##### How to solve a problem about thermodynamics?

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How much heat is needed in order to turn 10 grams of 0 degrees Celsius ice into 20 degrees Celsius water?

May 24th, 2015

Q = mc(t2 - t1)

c for water  = C = 4.186 joule/gram °C

Q = 10g*4.186 joule/gram °C*(20-10) = 418.6 Joules

May 24th, 2015

I don't understand what Q= mc(t2-t1) means.

May 24th, 2015

Q = Heat energy, if there was a temperature gained in a substance, this would be the heat energy "gained" in a substance.
If there was a temperature drop in a substance, this would be heat energy "lost" in a substance.

m = m for 'mass' as always, since you're trying to figure out how much heat energy that was applied, it will depend on the weight or in correct terms the "mass" of the the object.

c = basically it's a measure of how much heat energy the substance absorbs to change the temperature by 1 degree Fahrenheit/Celsius. (the unit for specific heat capacity is J kg^-1 K^-1)......(^ = to the power of)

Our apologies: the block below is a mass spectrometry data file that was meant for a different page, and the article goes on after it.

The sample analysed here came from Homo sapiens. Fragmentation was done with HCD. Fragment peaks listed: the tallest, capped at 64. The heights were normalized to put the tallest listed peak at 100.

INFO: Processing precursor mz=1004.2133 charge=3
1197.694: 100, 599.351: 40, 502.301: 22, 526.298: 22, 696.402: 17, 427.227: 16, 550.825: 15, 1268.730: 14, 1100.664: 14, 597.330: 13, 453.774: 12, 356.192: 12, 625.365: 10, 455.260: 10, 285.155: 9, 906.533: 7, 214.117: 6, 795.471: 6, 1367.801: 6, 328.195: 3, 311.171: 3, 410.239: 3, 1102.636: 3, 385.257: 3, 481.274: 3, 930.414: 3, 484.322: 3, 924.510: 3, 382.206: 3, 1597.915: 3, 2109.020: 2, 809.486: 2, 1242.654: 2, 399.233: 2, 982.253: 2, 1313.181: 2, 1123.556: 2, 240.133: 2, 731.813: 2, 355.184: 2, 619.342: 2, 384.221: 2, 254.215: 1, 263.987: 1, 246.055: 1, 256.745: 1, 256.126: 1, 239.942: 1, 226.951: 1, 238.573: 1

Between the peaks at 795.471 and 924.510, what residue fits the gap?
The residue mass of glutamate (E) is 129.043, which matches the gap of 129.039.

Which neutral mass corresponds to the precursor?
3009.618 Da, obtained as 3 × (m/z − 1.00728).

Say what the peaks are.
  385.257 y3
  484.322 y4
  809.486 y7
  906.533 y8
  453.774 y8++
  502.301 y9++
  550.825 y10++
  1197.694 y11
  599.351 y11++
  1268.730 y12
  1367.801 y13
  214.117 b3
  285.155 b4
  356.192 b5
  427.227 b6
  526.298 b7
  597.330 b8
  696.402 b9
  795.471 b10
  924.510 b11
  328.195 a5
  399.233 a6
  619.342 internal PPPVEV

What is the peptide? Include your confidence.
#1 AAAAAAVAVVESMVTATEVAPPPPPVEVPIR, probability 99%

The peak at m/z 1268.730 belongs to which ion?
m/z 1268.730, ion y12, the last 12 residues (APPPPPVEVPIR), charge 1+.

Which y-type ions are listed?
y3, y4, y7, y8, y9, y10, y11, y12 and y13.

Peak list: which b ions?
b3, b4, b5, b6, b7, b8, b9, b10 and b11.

Delta t = (t2 - t1): This can be the rise in temperature or the fall in temperature.

So, we have formula Q=mc*delta(t)

May 24th, 2015

wow, that makes so much sense thank you!

Can I confirm my answer with you?

May 24th, 2015

Yes, you can.

May 24th, 2015

I got two answers. One is 5,400J and 836J

May 24th, 2015

I' m sorry, I made a mistake in my previous solution. Solution below is correct.

Q = mc(t2 - t1)

c for water  = C = 4.186 joule/gram °C

Q = 10g*4.186 joule/gram °C*(20-0) = 837.2 Joules

May 24th, 2015

Q= 10g*540joule/gram= 5400 joule

Q= 10g*4.18joule/gram °C*(20°C)= 836 joule

This is how I solved it, is it correct? Also, I use 4.18 joule/gram °C not 4.186 joule/gram °C because that's what my teacher gave us, does it matter which one I used?

May 24th, 2015

Why do you write the first equation? It is not needed.

No, it does not matter what you use.

May 24th, 2015

I write the first equation because that's what I understood from the question.

How much heat is needed in order to turn 10 grams of 0°C ice into 20°C water? (Hint: you need to use two equations) c=4.18 J/g °C   Lf= 540 J/g

That is the complete question given

May 24th, 2015
Oh, it now makes sense: Q = mLf + mc*delta(t)
if you need to use this equation, then you've solved correctly.
But you need to add both equations to get final result:
Total Q = 5400 joule + 836 joule = 6236 joule
May 24th, 2015

Thank you so much!

May 24th, 2015

You are welcome:)

May 24th, 2015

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May 24th, 2015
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May 24th, 2015
Oct 21st, 2017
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